Jeff writes:
The early Riddell plastic was called 'Tenite' which not only yellowed with time as you stated but it was also quite flexible and in fact Riddell sold a "shoe tree-like" object to help them keep their shape when not in use. Riddell soon switched to a stronger/firmer plastic called Kralite but it was no longer a clear shell instead it was an impregnated (colored) plastic.

Marietta and MacGregor did not use tenite plastic. Mac used a plastic called Merlon for their 100MH model clear shell and I believe Marietta used a plastic called Lexan for their clear shell. Your are also correct in that Bill Kelley and his partners bought out rights to the MacGregor helmets but it was around 1974/5 and relauched in about 1975/76. BTW, part of the reason Mac sold out to Kelley was because they had a terrible time filling the orders and maintaining the warranties on their 100MH model as it often cracked. Bill Kelley strengthened the edges of the shell on the 100MH and had less cracking problems but did not eliminate them completely.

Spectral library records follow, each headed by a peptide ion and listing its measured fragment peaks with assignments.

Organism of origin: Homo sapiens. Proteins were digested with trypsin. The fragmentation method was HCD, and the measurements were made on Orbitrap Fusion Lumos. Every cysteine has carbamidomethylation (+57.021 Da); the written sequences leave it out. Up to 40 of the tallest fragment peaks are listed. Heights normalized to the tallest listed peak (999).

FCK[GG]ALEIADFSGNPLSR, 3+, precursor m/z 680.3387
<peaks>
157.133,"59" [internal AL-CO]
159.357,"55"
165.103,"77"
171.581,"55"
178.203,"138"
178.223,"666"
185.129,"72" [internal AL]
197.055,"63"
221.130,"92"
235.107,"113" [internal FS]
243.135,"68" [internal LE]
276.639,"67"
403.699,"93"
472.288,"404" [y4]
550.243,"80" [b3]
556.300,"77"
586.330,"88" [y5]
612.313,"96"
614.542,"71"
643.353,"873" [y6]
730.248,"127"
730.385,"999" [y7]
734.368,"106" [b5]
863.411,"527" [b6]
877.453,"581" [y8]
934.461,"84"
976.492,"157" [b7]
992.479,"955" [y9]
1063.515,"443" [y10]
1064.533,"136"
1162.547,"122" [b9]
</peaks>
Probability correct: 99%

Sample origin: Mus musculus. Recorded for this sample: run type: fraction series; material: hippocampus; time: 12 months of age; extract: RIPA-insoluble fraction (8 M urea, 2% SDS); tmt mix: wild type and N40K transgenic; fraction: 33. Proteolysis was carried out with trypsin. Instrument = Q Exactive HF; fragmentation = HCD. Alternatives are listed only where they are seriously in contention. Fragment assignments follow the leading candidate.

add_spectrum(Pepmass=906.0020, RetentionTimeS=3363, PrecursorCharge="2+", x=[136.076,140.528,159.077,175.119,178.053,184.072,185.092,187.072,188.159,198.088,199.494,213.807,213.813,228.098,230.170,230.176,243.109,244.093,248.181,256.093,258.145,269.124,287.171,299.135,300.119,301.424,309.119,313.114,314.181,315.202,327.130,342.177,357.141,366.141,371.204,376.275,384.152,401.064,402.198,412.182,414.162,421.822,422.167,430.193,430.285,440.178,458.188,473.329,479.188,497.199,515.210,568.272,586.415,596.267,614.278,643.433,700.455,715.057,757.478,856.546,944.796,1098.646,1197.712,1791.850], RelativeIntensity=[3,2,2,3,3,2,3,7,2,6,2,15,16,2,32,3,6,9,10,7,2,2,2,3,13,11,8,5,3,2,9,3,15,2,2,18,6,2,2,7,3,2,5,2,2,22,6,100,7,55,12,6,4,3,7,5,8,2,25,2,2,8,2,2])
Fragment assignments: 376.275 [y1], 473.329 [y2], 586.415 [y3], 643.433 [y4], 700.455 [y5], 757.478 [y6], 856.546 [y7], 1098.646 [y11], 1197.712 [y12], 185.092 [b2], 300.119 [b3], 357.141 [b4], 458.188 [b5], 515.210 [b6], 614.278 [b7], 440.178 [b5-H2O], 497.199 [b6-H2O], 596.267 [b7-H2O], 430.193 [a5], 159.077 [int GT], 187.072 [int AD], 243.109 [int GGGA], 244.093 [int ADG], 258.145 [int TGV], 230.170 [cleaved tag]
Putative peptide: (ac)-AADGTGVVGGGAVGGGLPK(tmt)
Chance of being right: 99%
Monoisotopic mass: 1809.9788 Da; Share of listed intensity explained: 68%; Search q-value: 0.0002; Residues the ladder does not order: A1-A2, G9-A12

Marietta, which as you said was a much thicker shell and didn't have the same fragility to them as the Mac/Kelley but they were extremely heavy (especially compared to canvas suspension helmets).

Finally, in regards to Riddell's purchase of MaxPro I believe that the Riddell XL shell used for their (now outdated) VSR 4 helmets, which is still worn most famously by Tom Brady, is in fact a MaxPro/Kelley shell.

BTW, in response to your initial question about the Packers helmet I would agree that the time line is accurate (Riddell introduced the Kralite plastic in 1954 and stopped making the Tenite in 1953) so it is definitely possible but I have no hard evidence. Although that evidence should be relatively easy to find as the clear shells appear to have what I call an 'effervescence' to them, (especially compared to impregnated or painted helmets) in the photos for both B&W and color.

Hope that helps.
Boy, does it ever. Thanks, Jeff!

I know less about this period than most in the Packers' history, so help is especially welcome with this one.

I'll see what photographic evidence I can find from the period, 'effervescent' or otherwise. And if there's anyone else here who can help, you know what to do.